Further, Kearney’s argument for a “return” to indigenous epistemologies is an overgeneralization of the start point of place, and an overgeneralization of indigenous cultures. Her account of kincentric and nested ecologies comes dangerously close to invoking the cultural trope of the ‘ecological Indian,’ which dates back to early encounters with indigenous populations during the European colonization of North America (Smithers, 2015). The myth that all indigenous cultures are more in tune and have a kinship relationship with nature greatly oversimplifies indigenous history and culture, and works to prevent meaningful conversation about the environment since it confines discourse to a racialized stereotype that only exists in relation to the Western human/nature dualism. The prioritizing of indigenous epistemologies also limits the transferability of Kearney’s conception of cultural wounding and place since not all cultures begin from such a dynamic, and therefore not all cultures can enact the axiological return Kearney outlines. All of this is not to devalue Kearney’s work. Fifteen years of ethnographic study has given her insight into the relationship between humanity, place, and trauma.

Kearney’s use of the consciousness metaphor and idealization of indigenous cultures may be troubling, but her argument of a relational dynamic between humans and place is compelling and useful. Place is integral to the collective performance of identity, and cultural wounding captures the trauma that works to divorce a culture and its bodies from the place in which it was once situated. Acknowledging the agential nature of place requires any analysis of such a cultural trauma to account for interaction with place, and as Kearney argues, physically (re)locate bodies within that place in order to feel the full emotional geography of the altered remains of place. In a time of climate refugees, climate change and irreversible environmental degradation, eco-trauma will only be more common, affecting diverse cultures, places, and bodies. An ecological approach to trauma that accounts for interactions between human and non-human agents is necessary now more than ever.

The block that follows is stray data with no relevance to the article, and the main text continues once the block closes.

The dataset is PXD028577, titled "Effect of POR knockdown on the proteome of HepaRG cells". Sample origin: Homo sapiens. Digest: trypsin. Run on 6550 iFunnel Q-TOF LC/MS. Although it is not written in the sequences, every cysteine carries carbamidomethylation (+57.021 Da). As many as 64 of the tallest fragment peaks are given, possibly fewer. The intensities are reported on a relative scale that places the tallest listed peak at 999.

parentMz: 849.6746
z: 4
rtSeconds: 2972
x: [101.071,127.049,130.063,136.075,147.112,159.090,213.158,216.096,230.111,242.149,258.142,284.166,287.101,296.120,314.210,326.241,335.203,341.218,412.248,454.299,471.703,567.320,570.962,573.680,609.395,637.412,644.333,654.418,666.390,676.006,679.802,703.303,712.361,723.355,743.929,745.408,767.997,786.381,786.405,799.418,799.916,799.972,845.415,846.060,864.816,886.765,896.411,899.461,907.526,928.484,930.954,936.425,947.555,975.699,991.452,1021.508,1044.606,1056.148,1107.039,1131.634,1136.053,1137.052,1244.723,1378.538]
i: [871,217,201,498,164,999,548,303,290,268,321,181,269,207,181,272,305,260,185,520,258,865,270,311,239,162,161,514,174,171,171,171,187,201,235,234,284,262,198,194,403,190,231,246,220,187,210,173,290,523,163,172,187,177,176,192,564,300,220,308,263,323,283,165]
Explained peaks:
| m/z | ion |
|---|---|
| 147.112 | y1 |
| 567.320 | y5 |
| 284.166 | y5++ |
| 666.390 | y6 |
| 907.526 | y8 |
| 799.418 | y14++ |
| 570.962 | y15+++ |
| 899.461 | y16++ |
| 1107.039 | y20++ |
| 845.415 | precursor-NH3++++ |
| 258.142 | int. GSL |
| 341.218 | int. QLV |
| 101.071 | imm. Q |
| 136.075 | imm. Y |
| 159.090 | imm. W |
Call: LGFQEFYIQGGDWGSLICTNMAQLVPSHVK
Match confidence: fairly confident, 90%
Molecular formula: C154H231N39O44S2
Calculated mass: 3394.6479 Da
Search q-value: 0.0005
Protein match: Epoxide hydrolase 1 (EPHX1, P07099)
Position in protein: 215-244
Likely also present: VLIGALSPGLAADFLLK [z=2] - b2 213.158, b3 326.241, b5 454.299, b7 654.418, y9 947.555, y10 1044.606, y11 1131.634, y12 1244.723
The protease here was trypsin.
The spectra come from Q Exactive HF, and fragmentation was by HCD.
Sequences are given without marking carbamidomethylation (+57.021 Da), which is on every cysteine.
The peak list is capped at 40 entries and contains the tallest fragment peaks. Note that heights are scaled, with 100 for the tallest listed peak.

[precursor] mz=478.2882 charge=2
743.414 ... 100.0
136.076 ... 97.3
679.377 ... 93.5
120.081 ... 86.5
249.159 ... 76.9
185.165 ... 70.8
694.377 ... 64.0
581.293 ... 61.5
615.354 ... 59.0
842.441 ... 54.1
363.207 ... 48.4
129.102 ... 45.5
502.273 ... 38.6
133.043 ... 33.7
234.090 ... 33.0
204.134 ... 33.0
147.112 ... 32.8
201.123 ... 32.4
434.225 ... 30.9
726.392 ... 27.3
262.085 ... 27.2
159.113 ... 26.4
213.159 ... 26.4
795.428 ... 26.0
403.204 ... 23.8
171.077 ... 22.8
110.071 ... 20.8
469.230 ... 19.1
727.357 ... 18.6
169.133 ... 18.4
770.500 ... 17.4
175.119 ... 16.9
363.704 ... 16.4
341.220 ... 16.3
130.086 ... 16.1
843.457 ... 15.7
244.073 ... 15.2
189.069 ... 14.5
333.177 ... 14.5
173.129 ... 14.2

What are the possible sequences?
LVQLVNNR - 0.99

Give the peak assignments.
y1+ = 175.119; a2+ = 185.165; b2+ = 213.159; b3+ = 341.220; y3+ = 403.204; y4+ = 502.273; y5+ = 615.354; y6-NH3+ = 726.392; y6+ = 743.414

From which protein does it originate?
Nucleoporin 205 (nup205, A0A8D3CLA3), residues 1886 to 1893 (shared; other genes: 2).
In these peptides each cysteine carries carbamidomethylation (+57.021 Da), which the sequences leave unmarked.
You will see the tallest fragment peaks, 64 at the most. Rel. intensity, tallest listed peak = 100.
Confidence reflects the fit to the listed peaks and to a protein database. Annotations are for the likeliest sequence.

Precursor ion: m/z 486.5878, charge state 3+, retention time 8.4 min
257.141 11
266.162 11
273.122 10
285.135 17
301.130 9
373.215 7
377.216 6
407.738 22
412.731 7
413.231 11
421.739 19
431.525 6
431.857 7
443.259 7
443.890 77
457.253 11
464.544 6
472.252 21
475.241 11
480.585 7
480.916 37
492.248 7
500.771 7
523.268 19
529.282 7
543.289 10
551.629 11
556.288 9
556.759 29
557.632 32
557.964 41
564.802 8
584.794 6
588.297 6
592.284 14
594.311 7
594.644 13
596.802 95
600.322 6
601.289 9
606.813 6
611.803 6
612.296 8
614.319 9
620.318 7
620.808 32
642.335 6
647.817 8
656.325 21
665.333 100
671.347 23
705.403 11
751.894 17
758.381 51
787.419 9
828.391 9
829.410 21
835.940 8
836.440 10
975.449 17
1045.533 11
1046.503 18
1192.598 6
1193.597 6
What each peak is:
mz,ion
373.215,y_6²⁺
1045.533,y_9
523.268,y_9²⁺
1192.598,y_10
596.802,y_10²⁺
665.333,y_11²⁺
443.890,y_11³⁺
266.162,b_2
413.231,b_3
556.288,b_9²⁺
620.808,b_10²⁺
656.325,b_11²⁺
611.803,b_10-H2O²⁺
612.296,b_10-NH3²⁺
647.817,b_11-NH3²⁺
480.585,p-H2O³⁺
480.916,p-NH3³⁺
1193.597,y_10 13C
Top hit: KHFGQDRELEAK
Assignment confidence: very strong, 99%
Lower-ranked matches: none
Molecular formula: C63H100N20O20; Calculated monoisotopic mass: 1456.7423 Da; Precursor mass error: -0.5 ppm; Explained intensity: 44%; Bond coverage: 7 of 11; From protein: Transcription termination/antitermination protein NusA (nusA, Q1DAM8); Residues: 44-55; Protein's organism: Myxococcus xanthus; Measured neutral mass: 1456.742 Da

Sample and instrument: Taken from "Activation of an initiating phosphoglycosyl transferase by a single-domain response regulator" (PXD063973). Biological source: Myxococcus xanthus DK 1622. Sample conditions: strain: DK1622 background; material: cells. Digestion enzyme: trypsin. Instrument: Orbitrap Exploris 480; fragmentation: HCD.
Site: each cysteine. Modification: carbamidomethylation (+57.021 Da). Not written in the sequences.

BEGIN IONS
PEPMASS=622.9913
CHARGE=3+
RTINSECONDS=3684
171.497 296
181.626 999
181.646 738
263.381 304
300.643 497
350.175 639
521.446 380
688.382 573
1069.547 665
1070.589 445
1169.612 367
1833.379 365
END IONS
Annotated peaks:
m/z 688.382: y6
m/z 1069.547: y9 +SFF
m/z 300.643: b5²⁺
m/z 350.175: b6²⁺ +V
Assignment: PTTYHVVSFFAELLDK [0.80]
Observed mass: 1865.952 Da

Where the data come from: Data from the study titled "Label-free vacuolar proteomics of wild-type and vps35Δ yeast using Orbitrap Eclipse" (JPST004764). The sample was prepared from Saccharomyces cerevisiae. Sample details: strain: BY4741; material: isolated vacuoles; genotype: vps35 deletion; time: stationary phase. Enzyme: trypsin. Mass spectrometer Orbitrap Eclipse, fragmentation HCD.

Leanna Smithberger (University of South Florida)


Cresswell, T. (2006). On the Move: Mobility in the Modern Western World. New York, NY: Taylor & Francis.

Jaynes, J. (2000). The Origin of Consciousness in the Break Down of the Bicameral Mind. New York, NY: Houghton Mifflin.

Payne, D. (1990). Dramatic Criticism. In R. P. Hart (Ed.), Modern Rhetorical Criticism (1 ed., pp. 259-283). New York, NY: Scott, Foresman/Little, Brown Higher Education.

Sheller, M., & Urry, J. (2006). The New Mobilities Paradigm. Environment and Planning A, 38, 207-226. doi:10.1068/a37268

Smithers, G. D. (2015). Beyond the “Ecological Indian”: Environmental Politics and Traditional Ecological Knowledge in Modern North America. Environmental History, 20(1), 83-111. doi:10.1093/envhis/emu125